McMullen and Zakrzewski (1972) listed this salamander from the possibly Illinoian Casados local fauna. In view of the uncertainty of age, assignment is to the Rancholabrean.
Late Blancan: Caballo (Morgan et al. 2011); Kelly Canyon (Morgan et al. 2011).
Rancholabrean: Casados Ranch (Morgan and Lucas 2005).
Late Wisconsin: VLA (Morgan et al. 2009).
Literature Cited. McMullen and Zakrzewski 1972; Morgan et al. 2009; Morgan et al. 2011.
Ambystoma mavortium Baird 1850—Barred Tiger Salamander
Synonyms. Ambystoma tigrinum.
Southwestern tiger salamanders have generally been recognized as A. tigrinum. Shaffer and McKnight (1996), however, published evidence that the subspecies A. tigrinum tigrinum is a species distinct from other subspecies of tiger salamanders. Thus the more western populations, as a different species from A. tigrinum, received the next available name, A. mavortium. Most authorities have accepted this changed taxonomy. Published records of fossils from our region have been under the name A. tigrinum.
In the Southwest, most assignments to species of ambystomatid salamanders likely are on the basis of geography rather than morphology since there is only one lowland salamander in the region today (other regional salamanders are small, montane forms). The result is the tendency to assign any moderate-size salamander to this species, and late Wisconsin occurrences are listed here as that species.
Most moderate to large faunas include at least a few specimens. Although often taken to imply wet conditions, individuals often occur in arid situations well away from standing water, taking refuge in crevices and rodent burrows; pools of water are necessary for breeding, however.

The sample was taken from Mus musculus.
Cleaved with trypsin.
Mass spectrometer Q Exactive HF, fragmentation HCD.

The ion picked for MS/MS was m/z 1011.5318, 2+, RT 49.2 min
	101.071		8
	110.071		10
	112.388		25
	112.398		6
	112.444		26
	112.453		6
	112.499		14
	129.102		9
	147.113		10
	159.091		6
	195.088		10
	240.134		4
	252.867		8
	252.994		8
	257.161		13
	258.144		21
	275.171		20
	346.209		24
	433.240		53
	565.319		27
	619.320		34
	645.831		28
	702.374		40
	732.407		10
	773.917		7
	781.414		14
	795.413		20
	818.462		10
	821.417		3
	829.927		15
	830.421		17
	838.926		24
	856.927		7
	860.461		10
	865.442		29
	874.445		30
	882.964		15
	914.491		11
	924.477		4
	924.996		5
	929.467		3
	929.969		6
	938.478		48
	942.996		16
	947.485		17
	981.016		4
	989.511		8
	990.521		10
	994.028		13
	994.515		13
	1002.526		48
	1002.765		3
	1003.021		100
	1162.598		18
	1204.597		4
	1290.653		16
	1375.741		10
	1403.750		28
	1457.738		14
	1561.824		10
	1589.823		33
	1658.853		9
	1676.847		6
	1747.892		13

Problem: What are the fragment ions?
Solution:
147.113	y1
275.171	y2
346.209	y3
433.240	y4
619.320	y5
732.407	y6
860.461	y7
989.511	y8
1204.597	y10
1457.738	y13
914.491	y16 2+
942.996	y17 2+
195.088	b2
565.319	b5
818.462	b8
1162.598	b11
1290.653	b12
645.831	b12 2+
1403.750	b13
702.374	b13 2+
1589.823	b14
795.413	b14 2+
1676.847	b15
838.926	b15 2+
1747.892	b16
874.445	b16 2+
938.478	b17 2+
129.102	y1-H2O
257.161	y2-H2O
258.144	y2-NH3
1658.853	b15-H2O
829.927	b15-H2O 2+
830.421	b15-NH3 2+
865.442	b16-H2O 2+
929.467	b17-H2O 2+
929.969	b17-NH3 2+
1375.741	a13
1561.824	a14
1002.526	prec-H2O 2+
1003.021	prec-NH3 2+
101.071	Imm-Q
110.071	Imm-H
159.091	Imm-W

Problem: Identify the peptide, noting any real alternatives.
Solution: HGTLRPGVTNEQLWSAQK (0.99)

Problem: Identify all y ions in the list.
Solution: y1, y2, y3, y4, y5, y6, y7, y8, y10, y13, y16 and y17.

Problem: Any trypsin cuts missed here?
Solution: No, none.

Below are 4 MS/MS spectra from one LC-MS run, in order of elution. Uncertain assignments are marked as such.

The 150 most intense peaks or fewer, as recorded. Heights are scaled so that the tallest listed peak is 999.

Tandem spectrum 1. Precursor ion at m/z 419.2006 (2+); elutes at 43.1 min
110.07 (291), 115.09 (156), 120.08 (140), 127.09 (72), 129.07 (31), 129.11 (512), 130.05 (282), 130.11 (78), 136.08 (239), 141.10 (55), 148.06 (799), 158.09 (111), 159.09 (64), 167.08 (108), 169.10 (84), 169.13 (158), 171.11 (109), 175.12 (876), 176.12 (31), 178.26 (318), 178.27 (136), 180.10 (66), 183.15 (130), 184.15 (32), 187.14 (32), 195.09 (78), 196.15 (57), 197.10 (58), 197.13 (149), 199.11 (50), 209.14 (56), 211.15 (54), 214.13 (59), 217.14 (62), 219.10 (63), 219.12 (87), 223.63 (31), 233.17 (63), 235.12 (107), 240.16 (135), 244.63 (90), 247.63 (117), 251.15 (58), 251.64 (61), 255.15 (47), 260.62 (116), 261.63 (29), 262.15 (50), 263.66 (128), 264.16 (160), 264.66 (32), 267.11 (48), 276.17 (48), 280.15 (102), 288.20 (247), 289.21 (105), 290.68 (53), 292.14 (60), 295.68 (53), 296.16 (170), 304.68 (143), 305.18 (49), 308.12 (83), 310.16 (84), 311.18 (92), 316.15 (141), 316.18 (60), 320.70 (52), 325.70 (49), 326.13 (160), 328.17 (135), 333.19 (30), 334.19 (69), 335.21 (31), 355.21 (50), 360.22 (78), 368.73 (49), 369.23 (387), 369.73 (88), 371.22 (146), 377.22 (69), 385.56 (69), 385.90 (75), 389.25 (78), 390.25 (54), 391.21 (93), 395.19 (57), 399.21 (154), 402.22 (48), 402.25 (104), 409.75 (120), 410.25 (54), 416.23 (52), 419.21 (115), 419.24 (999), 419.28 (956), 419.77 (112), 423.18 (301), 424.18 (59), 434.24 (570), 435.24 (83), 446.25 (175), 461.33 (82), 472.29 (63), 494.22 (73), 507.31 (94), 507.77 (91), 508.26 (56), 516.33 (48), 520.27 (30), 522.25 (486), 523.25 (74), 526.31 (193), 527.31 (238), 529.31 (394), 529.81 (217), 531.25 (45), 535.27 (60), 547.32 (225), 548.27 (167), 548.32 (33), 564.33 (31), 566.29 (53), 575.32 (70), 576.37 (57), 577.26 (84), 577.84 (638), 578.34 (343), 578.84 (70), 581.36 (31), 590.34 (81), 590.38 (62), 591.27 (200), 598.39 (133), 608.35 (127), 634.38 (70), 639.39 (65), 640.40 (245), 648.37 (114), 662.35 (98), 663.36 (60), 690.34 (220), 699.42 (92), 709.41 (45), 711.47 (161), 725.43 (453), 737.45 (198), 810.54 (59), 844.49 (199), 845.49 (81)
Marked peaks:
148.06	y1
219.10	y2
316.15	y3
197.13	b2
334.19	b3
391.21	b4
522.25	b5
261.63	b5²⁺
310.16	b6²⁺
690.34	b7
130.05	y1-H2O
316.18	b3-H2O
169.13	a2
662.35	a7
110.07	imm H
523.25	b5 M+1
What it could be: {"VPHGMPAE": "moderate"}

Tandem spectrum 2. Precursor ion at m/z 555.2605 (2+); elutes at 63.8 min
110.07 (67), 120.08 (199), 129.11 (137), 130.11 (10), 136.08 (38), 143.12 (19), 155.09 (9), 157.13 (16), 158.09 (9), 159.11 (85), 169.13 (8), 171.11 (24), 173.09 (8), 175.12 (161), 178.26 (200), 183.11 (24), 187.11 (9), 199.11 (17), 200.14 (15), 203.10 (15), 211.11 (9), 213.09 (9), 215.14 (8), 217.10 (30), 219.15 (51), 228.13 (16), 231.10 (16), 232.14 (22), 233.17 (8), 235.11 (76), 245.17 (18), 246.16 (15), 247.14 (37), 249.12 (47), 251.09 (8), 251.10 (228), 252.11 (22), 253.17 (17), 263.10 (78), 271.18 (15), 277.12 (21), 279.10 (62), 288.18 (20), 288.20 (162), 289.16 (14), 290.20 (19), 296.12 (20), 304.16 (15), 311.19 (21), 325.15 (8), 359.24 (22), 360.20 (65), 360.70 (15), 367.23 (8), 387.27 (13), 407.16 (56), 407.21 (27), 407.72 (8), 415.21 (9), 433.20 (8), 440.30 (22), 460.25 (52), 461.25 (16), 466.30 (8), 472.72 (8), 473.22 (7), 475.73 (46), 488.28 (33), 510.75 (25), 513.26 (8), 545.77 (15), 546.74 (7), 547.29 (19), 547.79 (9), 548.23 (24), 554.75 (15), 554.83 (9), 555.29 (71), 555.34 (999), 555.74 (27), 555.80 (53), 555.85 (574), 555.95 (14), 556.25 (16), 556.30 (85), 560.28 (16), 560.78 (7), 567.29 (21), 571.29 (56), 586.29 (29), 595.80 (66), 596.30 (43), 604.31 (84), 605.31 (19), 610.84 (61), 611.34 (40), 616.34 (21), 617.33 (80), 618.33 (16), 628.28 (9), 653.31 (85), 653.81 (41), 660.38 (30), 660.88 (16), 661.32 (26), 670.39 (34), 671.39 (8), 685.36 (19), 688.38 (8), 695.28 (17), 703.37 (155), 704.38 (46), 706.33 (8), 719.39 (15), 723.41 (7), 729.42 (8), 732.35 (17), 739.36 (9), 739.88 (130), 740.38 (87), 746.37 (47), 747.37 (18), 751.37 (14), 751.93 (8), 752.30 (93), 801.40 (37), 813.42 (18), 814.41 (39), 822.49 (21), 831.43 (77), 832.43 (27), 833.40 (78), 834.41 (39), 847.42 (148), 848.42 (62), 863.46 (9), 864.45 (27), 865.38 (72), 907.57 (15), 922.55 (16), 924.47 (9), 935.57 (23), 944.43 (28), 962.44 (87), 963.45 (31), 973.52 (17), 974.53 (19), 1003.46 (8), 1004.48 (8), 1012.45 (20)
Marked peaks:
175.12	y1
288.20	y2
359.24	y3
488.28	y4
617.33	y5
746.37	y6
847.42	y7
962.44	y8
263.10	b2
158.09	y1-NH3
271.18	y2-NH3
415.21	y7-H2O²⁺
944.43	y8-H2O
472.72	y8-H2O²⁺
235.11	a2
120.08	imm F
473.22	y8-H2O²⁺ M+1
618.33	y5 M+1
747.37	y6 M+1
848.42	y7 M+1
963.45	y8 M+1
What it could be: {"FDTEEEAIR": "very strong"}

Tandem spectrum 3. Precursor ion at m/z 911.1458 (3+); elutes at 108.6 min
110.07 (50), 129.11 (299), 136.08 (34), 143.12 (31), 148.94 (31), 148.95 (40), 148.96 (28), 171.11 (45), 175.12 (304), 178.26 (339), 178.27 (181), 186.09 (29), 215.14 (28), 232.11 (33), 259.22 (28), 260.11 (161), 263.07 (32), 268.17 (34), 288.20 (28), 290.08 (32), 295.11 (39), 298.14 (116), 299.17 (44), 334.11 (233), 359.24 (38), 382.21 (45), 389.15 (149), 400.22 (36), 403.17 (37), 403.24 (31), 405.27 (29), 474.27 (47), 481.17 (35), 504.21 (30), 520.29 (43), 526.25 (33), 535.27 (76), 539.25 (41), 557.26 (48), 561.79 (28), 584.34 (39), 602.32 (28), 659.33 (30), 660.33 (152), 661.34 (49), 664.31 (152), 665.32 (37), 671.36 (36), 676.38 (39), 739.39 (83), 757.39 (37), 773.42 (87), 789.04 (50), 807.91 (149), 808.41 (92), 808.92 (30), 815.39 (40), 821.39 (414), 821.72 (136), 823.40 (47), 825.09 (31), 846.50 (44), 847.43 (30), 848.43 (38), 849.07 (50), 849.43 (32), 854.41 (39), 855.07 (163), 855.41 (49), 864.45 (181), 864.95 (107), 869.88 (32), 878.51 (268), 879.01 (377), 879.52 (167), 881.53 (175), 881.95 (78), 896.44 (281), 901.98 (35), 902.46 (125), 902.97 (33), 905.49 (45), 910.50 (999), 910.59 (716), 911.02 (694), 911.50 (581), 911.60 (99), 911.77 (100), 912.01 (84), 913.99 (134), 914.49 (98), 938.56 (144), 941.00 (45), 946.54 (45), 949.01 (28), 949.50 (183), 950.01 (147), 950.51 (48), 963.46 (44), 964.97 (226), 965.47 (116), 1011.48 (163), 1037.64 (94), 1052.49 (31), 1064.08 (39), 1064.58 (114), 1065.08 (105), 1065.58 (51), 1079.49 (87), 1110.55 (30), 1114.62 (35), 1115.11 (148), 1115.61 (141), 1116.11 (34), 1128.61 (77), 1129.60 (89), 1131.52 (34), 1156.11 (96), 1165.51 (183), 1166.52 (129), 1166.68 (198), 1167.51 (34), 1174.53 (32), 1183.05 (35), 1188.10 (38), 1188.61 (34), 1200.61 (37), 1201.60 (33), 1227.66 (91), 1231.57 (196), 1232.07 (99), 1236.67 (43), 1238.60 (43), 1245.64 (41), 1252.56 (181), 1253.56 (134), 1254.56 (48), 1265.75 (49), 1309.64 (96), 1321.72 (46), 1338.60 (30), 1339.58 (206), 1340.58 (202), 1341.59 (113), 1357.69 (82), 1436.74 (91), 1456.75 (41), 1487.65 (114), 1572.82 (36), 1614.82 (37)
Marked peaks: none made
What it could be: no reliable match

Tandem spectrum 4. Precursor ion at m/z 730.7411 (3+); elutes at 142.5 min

Fig. 1 (left). Barred Tiger Salamander (Ambystoma mavortium). Photograph by Carl S. Lieb. Fig. 2 (right). Fossil Ambystoma mavortium vertebra from Harris' Pocket, Dry Cave.
Late Blancan: California Wash (Morgan and White 2005); Curtis Ranch (Brattstrom 1955).
Medial Irvingtonian: SAM Cave (Rogers et al. 2000).
Rancholabrean: Papago Springs Cave (Czaplewski and Mead et al. 1999: cf.); Pit Stop Quarry (Mead 2005; Murray et al. 2005); Tramperos Creek (White and Morgan 2011).
Wisconsin: White Lake (UTEP).
Mid Wisconsin: Papago Springs Cave (Czaplewski and Mead et al. 1999: cf.); Pendejo Cave (Harris 2003); U-Bar Cave (Harris 1987).
Mid/Late Wisconsin/Holocene: Jimenez Cave (Messing 1986); Sierra Diablo Cave (UTEP).
Late Wisconsin: Animal Fair 18-20 ka (Harris 1993c); Arroyo de las Tinajas 7A (UTEP); Balcony Room (UTEP); Bison Chamber (Holman 1970); Charlies Parlor (Harris 1993c); Dark Canyon Cave (UTEP); Estancia Valley (Bachhuber 1990); Harris' Pocket (Holman 1970); Lake Otero (UTEP); Pendejo Cave (Harris 2003); Stalag 17 (Harris 1993c); TT II (Harris 1993c); U-Bar Cave 14-15 ka; U-Bar Cave 15-18 ka; U-Bar Cave 18-22 ka (UTEP).
Late Wisconsin/Holocene: Bat Cave (Scarbrough 1986); Conkling Cavern (UTEP); Howell's Ridge Cave (Van Devender and Worthington 1977);Mountain View Country Club (Jefferson 2014); Pendejo Cave (Harris 2003); SAM Cave (Rogers et al. 2000); Sheep Camp Shelter (Harris 1993c).
Literature Cited. Bachhuber 1989; Brattstrom 1955; Czaplewski and Mead et al. 1999; Harris 1993c, 2003; Holman 1970; Jefferson 2014; Mead 2005; Messing 1986; Morgan and White 2005; Murray et al. 2005; Rogers et al. 2000; Scarbrough 1986; Shaffer and McKnight 1996; Van Devender and Worthington 1977; White and Morgan 2011.
Last Update: 10 May 2015